The New Breed of Sexual Creature: The Hookup Culture Finds an Advocate

Yet again, the Atlantic (September 2012) delivers another needlessly explicit essay in its ongoing fascination with hookup culture. While past articles explore the demeaning aspects of aggressive sexuality freed from social and religious stricture, Hanna Rosin, author of “Boys on the Side,” mocks the nostalgia of her colleagues’ longing “for an earlier time, when fathers protected ‘innocent’ girls from ‘punks’ and predators, and when girls understood it was their role to also protect themselves.”

Innocence is not a virtue for Rosin, particularly for young women. Recounting a party at an Ivy League business school, she notes the ubiquity of pornography and the prevalence of sexually explicit speech and behavior perpetrated by both men and women, all so common that “I found barely anyone who even noticed the vulgarity anymore.” Forget the innocence of women, the demeaning and degrading is normal, even praiseworthy.

A newly enrolled foreign student expressed surprise, noting that her fellow students must have “hearts of steel” and would be considered desperate, “or a prostitute” in her home country. Rosin laughingly brushes this aside, joking that “we are, in the world’s estimation, a nation of prostitutes. And not even prostitutes with hearts of gold.” But the relevant question is not “how did this happen?” or “what should we do?” or even “how do we make sure this is safe?” Instead, Rosin asks “Is that so bad?”

Many reflections on hookup culture conclude that men have emerged from the sexual revolution holding all the cards, now free to use and discard women without responsibility and with women increasingly obliged to participate in the new mores. Rosin sees it otherwise, noting that the “unbelievable gains women have lately made” make it far more likely for them to have a college degree, a career path, and to make more money than men their age. While contraception and abortion are often touted as key to women’s rise, Rosin treads further, for it is not “just the pill or legal abortion but the whole new landscape of sexual freedom.… To put it crudely, feminist progress right now largely depends on the existence of the hookup culture.”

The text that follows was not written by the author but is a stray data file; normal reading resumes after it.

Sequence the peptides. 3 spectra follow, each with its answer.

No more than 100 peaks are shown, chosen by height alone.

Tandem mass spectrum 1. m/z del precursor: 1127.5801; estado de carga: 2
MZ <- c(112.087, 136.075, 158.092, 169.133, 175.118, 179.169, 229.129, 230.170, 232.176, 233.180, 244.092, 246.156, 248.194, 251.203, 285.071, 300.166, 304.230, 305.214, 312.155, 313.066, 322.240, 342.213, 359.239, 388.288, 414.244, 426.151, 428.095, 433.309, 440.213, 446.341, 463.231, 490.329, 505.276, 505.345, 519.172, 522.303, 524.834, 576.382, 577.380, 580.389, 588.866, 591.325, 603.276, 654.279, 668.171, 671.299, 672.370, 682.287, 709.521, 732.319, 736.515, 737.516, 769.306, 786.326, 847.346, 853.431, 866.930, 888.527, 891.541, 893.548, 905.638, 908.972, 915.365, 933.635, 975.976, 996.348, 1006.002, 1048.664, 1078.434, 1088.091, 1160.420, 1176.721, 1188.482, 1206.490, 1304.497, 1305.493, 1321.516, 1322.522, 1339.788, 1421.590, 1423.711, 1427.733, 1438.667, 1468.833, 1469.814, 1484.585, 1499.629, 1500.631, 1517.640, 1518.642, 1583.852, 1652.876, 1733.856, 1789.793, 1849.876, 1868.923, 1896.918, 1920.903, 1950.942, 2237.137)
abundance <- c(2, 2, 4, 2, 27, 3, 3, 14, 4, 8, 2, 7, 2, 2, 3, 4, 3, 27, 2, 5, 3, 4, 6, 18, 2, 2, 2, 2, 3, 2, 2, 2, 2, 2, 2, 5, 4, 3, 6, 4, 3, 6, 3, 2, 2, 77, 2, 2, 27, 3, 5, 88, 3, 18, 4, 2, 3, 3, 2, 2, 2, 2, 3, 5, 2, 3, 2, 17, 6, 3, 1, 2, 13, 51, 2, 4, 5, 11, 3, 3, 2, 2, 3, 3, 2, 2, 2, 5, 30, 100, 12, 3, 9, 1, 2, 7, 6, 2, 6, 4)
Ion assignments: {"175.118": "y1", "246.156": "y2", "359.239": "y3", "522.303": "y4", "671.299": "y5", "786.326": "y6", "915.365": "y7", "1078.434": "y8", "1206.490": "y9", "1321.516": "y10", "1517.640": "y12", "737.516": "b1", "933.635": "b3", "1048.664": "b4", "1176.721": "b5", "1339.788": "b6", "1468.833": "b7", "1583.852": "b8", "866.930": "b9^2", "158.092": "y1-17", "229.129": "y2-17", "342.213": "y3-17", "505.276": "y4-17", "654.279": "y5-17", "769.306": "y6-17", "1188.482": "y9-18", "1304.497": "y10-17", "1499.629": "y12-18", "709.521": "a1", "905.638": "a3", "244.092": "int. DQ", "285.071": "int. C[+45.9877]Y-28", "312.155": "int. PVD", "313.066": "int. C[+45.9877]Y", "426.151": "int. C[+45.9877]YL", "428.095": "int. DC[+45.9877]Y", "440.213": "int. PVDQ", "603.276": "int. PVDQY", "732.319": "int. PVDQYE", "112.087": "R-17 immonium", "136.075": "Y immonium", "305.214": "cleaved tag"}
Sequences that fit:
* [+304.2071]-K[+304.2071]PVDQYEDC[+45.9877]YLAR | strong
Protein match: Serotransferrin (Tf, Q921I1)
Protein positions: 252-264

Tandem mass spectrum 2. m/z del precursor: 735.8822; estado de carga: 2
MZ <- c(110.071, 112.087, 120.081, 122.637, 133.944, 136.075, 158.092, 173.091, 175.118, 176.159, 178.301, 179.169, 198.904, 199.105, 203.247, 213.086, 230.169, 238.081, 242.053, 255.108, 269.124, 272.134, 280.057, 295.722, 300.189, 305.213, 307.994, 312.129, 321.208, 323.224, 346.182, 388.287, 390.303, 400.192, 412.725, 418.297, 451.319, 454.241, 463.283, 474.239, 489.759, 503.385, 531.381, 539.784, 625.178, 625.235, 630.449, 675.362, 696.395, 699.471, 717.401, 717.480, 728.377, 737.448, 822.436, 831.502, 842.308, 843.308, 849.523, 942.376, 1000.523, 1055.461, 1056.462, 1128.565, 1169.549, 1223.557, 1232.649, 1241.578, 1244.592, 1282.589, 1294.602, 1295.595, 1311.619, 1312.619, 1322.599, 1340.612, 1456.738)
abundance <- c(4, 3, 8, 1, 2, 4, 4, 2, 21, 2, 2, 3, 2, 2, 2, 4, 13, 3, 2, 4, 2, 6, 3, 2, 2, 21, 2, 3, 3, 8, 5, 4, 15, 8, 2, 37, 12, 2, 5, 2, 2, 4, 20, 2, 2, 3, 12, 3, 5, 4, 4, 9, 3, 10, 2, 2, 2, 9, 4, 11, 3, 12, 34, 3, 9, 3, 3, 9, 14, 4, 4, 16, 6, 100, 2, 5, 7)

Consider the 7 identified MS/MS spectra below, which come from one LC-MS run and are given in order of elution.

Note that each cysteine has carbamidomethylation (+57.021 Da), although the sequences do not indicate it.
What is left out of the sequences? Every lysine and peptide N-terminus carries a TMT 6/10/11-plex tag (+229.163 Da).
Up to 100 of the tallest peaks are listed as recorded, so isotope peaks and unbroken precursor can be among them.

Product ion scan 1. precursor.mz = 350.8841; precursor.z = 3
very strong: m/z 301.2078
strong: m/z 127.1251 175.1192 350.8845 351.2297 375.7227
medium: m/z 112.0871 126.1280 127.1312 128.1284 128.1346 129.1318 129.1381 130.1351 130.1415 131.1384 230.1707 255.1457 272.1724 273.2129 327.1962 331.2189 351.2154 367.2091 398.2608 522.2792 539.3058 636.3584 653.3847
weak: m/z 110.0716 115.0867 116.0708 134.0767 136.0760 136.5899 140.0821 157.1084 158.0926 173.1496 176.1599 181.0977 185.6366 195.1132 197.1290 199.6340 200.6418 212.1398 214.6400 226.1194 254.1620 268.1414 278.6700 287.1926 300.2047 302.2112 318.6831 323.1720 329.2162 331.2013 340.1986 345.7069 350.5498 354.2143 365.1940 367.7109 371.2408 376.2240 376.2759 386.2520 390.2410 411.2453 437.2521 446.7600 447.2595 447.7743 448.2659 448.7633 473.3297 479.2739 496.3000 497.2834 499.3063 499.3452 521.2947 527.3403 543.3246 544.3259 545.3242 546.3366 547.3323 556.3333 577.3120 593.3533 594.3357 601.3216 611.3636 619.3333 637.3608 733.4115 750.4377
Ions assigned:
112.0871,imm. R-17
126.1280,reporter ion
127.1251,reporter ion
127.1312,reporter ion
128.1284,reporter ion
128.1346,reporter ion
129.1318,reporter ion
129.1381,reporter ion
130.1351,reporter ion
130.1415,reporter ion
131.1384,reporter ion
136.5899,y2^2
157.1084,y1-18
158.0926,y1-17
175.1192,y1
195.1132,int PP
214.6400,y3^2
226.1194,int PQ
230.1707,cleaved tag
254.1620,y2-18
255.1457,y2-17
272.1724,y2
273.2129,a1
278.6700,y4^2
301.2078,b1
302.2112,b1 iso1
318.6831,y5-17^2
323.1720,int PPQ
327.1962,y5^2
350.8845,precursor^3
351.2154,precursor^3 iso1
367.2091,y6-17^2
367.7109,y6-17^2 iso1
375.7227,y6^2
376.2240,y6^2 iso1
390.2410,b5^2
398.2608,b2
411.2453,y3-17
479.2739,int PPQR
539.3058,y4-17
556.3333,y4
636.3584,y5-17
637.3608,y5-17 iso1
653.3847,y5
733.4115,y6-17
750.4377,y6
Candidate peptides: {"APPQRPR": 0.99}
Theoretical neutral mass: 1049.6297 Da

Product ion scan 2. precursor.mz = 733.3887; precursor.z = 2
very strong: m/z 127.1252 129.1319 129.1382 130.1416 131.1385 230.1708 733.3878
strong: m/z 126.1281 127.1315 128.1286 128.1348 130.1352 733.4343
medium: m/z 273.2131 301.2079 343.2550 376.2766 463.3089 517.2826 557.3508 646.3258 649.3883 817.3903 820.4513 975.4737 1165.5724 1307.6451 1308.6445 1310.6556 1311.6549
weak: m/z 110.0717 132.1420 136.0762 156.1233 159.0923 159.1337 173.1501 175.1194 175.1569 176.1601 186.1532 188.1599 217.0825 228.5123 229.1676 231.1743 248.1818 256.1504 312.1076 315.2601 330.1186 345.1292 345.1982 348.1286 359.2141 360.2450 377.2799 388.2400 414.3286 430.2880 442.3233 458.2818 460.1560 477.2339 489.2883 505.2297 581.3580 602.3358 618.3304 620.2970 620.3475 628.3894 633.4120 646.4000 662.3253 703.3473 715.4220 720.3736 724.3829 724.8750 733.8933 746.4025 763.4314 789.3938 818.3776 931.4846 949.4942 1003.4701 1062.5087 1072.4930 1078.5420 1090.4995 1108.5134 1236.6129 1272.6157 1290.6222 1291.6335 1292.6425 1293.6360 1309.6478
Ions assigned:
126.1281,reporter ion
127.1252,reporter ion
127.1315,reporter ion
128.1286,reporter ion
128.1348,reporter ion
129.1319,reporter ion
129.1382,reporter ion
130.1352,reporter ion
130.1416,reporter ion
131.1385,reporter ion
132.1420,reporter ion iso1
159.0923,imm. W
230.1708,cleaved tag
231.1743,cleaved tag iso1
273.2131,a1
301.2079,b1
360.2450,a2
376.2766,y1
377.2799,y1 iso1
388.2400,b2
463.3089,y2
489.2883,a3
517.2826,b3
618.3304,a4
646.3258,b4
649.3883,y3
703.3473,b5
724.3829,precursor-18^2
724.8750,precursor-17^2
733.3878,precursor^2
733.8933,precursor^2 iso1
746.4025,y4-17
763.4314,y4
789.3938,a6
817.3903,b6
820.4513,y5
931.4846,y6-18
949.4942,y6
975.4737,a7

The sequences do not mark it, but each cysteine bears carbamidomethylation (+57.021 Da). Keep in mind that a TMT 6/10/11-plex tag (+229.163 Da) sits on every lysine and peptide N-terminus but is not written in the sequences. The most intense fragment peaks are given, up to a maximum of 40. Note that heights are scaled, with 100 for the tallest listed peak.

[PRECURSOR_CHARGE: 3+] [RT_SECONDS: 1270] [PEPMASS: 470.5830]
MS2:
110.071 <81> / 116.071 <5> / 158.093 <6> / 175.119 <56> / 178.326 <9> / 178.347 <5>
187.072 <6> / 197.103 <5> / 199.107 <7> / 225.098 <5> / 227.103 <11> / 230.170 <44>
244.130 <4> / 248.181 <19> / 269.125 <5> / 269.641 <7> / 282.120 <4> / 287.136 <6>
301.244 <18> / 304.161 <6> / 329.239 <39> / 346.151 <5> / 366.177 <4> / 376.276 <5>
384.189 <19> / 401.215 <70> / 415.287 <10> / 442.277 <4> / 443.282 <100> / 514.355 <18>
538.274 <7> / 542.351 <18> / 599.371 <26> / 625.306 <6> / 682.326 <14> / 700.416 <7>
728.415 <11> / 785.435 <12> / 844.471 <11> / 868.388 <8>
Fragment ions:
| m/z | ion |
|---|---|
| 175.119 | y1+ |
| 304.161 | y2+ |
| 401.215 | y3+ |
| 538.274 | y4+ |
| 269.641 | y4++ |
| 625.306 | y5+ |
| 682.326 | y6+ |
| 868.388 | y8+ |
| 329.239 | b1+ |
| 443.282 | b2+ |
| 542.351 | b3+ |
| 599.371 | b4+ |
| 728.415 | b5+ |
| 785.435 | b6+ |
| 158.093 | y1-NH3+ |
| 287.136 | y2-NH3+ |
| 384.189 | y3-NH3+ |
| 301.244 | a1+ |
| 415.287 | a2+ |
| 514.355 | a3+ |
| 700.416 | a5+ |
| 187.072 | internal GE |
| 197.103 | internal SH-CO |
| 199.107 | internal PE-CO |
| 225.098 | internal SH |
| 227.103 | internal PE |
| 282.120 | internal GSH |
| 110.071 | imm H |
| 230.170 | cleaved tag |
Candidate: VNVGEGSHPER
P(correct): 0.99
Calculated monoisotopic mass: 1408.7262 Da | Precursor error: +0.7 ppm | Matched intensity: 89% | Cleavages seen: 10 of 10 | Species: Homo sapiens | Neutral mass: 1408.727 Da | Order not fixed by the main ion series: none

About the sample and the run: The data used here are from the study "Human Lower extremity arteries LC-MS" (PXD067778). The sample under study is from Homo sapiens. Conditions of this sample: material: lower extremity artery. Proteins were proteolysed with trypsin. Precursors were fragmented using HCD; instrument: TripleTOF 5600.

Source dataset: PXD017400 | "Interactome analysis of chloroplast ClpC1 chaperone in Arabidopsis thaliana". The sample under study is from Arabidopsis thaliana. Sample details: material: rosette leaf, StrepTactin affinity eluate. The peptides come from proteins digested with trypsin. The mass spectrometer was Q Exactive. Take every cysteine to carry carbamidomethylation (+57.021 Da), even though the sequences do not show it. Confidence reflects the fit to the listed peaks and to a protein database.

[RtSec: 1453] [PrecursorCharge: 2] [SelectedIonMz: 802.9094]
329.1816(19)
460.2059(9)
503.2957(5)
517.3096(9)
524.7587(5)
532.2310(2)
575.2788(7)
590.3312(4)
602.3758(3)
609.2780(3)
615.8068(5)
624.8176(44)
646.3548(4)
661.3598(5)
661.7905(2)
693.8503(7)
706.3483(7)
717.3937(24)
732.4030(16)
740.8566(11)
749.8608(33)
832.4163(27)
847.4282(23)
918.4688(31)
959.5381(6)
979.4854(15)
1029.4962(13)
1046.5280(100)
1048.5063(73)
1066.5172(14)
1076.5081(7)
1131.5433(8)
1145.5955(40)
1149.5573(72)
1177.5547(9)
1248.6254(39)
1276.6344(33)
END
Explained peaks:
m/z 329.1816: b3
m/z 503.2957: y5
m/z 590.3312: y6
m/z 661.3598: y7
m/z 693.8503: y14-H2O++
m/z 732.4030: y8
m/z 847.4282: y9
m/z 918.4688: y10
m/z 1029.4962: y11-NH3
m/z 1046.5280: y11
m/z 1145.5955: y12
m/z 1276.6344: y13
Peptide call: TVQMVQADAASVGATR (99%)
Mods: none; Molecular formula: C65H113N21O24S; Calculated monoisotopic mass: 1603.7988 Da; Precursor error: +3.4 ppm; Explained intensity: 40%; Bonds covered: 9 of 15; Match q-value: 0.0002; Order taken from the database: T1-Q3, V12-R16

Such claims cause one to ask what “feminist progress” means. Presumably, progress has some relation to flourishing, happiness, or the dignity possessed by all persons created in the image of God. Perhaps progress indicates as well society’s growing awareness that the dignity and well-being of those most vulnerable is often trampled by the powerful, and that many women are brutalized because of their sexuality.

Rosin means nothing like this, however. Progress for women means individual “success,” or “a promising future,” or “setting themselves up for a career.” Given that definition, nothing could be more regressive than pregnancy, but since that fate can be avoided or terminated the most pertinent threat is love itself. According to Rosin, it is women who most enthusiastically further hookup culture, and not for sexual pleasure but “to make space for their success, always keeping their own ends in mind.” With such an understanding of progress, “an overly serious suitor fills the same role as an accidental pregnancy did in the 19th century: a danger to be avoided at all costs, lest it get in the way of a promising future.”

The word suitor has its etymology in sequi, “to follow,” as in one who follows or pursues in order to marry. Old literature might give us the image of the bedazzled lover following close at the heels of the beloved, but in contemporary norms a more sinister mood is evoked. A follower lurks about, attempting to capture, subdue; he pursues his prey, and his love is viewed not as that which unites in the free bonds of love, but as cords which bind, pin down, fence in. Suitors are dangerous things, romance a trap, love an enemy. Consequently, we’ve “produced a new breed of female sexual creature,” one who is unwilling to “trap herself in the bell jar” but who hooks up to open “her horizons.”